I met the two ladies in the parking lot of Michael's. Where I was buying yarn for a sweater. See, I had this brilliant idea that while I'm flat on my back after my surgery, instead of just lying there feeling bored, I should knit something. And I really need a cardigan sweater for spring. Alas, I didn't have this idea in time to do much research on patterns, or to order yarn online. With some tips from raynorgrace on pattern sources I settled on this striped cardigan from knitty.com. It's pretty much exactly what I wanted, except I don't like my sweaters that fitted. I guess I'll just make the body in a larger size so it will be a little looser.

Since my recent knitting experience includes nothing more complicated than a cap, I didn't want to invest in super-expensive yarn. (Plus, I don't have time to deal with the yarn stores and their crazy short hours before Friday. Are all yarn store customers ladies of leisure or something?) So I went to Michaels and bought super-inexpensive cotton yarn in bright colors. I had a sweater made of this very yarn years ago. I remember it not having much give, but feeling nice against my skin. Much better than the poopy-doopy acrylic most cheap yarns are made of. I figure if the sweater turns out well, then I can splurge on decent yarn for the next one.

the umbrellas of cherbourg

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March 17 movie: The Umbrellas of Cherbourg. What a beautiful movie. I watched it on Minty's recommendation, and I am so glad I did. All the dialogue is sung, and all the sets are in pastel candy colors, which make the movie seem fantastical. But the plot and dialogue are all terse realism.

All the actors are great, the standout being the radiant Catherine Deneuve. It's easy to see why she became such a huge star. With a lesser cast the conceit of singing all the dialogue might have been gimmicky and annoying. In fact it quickly came to seem perfectly natural. The music is lovely, especially the recurring theme which really added to the movie's emotional impact.

phffft!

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March 16 movie: Phffft! Romantic comedy with Jack Lemmon and Judy Holliday as a married couple who divorce, try to date other people (Jack Carson and Kim Novak), then get back together.

Jack Lemmon and Judy Holliday were great, of course. Kim Novak, who I usually love, does a weird imitation of Marilyn Monroe that doesn't suit her at all. She comes off like an airheaded slut. Novak is much better at characters who are sexually confident and not stupid.

I enjoyed this, although if I had the choice of a repeat viewing I'd watch Mr. and Mrs. Smith again instead. No no, not the one with Brad Pitt and Angelina Jolie! I mean the one with Robert Montgomery and Carole Lombard. Which is structurally very similar to Phffft! According to Robert Osborne, "phffft!" was an expression coined by Walter Winchell to describe failed marriages.

wish list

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I'm trying not to dwell on the fatty foods I can't eat right now. Because for one thing, I've don't have time to sit around obsessing about food I can't have. And for another, I'm not sure how my system will react to high fat content after the surgery. If it turns out I can't ever eat super high fat foods, then promising them to myself now will only make me miserable in the future.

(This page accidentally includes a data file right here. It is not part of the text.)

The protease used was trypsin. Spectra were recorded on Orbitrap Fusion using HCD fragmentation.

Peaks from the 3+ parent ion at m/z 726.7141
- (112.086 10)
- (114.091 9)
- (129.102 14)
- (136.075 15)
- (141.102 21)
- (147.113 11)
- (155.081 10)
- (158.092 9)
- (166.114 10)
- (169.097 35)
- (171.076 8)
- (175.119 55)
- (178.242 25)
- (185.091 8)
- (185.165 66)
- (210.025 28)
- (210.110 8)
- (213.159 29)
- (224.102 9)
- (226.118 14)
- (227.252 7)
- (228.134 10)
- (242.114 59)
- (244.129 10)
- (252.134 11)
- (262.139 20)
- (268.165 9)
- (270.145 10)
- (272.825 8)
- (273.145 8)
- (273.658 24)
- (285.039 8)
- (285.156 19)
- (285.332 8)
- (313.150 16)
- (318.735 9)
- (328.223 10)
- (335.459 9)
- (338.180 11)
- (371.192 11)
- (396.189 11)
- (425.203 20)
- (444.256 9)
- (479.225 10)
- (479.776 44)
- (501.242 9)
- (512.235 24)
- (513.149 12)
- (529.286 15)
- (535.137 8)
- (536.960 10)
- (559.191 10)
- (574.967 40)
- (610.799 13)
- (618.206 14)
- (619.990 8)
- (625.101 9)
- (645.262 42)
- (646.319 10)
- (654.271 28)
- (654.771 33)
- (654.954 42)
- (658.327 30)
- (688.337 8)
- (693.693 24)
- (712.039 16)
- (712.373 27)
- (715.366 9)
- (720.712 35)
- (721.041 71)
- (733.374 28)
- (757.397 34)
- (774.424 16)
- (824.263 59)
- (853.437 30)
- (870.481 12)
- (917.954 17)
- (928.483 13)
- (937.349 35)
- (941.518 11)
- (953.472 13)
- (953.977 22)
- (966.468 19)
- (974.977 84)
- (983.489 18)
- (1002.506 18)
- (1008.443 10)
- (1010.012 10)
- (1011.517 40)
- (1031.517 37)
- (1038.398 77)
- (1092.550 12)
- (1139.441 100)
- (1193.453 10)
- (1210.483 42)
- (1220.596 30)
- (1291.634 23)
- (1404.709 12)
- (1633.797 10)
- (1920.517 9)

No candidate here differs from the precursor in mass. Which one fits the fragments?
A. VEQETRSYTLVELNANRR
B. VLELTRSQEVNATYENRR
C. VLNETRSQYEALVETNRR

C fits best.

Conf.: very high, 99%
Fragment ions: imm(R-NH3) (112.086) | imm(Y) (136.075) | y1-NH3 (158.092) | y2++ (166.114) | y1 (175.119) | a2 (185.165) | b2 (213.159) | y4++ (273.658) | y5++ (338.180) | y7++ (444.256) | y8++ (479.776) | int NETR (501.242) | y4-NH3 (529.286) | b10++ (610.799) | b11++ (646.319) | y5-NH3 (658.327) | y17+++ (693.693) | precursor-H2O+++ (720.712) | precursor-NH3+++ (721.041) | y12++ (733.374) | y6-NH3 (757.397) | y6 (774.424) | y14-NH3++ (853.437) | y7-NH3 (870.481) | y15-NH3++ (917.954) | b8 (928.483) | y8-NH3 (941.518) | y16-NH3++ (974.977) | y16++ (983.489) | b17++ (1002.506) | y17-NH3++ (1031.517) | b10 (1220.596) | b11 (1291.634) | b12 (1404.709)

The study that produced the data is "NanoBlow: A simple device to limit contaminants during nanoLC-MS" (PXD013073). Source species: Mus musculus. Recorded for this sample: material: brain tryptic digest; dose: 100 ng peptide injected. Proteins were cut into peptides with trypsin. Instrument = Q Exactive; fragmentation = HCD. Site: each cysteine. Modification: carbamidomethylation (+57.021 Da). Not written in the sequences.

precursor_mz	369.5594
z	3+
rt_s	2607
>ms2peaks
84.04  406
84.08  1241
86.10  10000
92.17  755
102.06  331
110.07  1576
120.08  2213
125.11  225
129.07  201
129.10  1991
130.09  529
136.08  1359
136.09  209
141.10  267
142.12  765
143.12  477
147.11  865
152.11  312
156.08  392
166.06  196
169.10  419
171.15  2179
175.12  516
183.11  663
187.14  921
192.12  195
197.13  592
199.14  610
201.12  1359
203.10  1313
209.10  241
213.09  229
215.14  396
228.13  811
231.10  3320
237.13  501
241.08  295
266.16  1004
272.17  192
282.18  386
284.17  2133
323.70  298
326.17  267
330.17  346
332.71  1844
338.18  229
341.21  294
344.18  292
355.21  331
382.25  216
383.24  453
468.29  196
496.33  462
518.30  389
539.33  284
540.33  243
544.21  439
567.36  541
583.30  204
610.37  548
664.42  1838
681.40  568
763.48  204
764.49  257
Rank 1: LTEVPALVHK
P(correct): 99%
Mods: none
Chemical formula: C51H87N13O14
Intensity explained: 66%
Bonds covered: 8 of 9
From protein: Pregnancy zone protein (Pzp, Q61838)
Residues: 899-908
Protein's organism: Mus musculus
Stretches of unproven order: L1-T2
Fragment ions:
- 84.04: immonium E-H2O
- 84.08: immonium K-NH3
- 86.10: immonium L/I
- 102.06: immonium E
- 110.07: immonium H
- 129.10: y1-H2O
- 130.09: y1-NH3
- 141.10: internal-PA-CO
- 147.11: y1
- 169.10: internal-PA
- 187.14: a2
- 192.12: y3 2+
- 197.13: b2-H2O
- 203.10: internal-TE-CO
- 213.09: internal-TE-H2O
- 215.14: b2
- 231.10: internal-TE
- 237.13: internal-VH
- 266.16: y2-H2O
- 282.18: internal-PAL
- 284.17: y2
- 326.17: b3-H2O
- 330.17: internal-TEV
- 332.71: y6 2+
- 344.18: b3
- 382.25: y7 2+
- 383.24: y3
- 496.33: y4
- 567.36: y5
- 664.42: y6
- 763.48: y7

That said, I don't care whether it makes me sick, and I don't even care that the recipe comes from Stuff magazine. As soon as I can I'm going to make deep fried bacon cheese hot dogs.

So I guess I do have a food wish list, with one item on it. Well, two: the hot dogs and a fresh, hot Krispy Kreme. Which I would like to try at least once in my life.

honor the kraken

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I am heartbroken, heartbroken I say, to have missed Air Kraken Day.

last chance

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It's been a series of last chances the past few days: yesterday was last chance to take Excedrin Migraine, which contains aspirin. Luckily I haven't been having headaches since I started eating normally, and that particular milestone went unnoticed.

Today was the last chance to get soil from the county landfill. They're open late because the free dumping is still going on, and we had a grand plan to get two truckloads in one day. But somehow we never got around to fully unloading last week's truckload until this morning (I know, I know!) and as it turned out I had to go in to work in the afternoon. I'm just glad we had time to even get one.

It was so cold this morning! It wasn't so bad when we were unloading the soil; I guess the work warmed us up. But out at the landfill, brrr! The sun went behind the clouds, and the wind picked up, and it was so damn cold. It took us three times longer than usual to tie down the tarp, because the wind was blowing it all over the place and our hands were too numb to tie the knots. And we were just out in it for a few minutes. I felt bad for the guys who had to stand out there all morning helping people unload their junk.

We've been getting so much dirt lately that the guy who runs the backhoe (is that the right term for that thing? When I was a kid I used to call it a "picker up dirter and putter it downer") recognizes us. When he finished he said "See you next week!" I didn't have the heart to tell him that we won't see him next week. I think I'll be up to going back by the week after, but probably not up to unloading dirt. The surgeon said I have to avoid heavy yardwork for a month. Maybe we can get something lighter like mulch. I still probably won't be able to shovel it off the truck, but I might be able to spread it on the flowerbeds.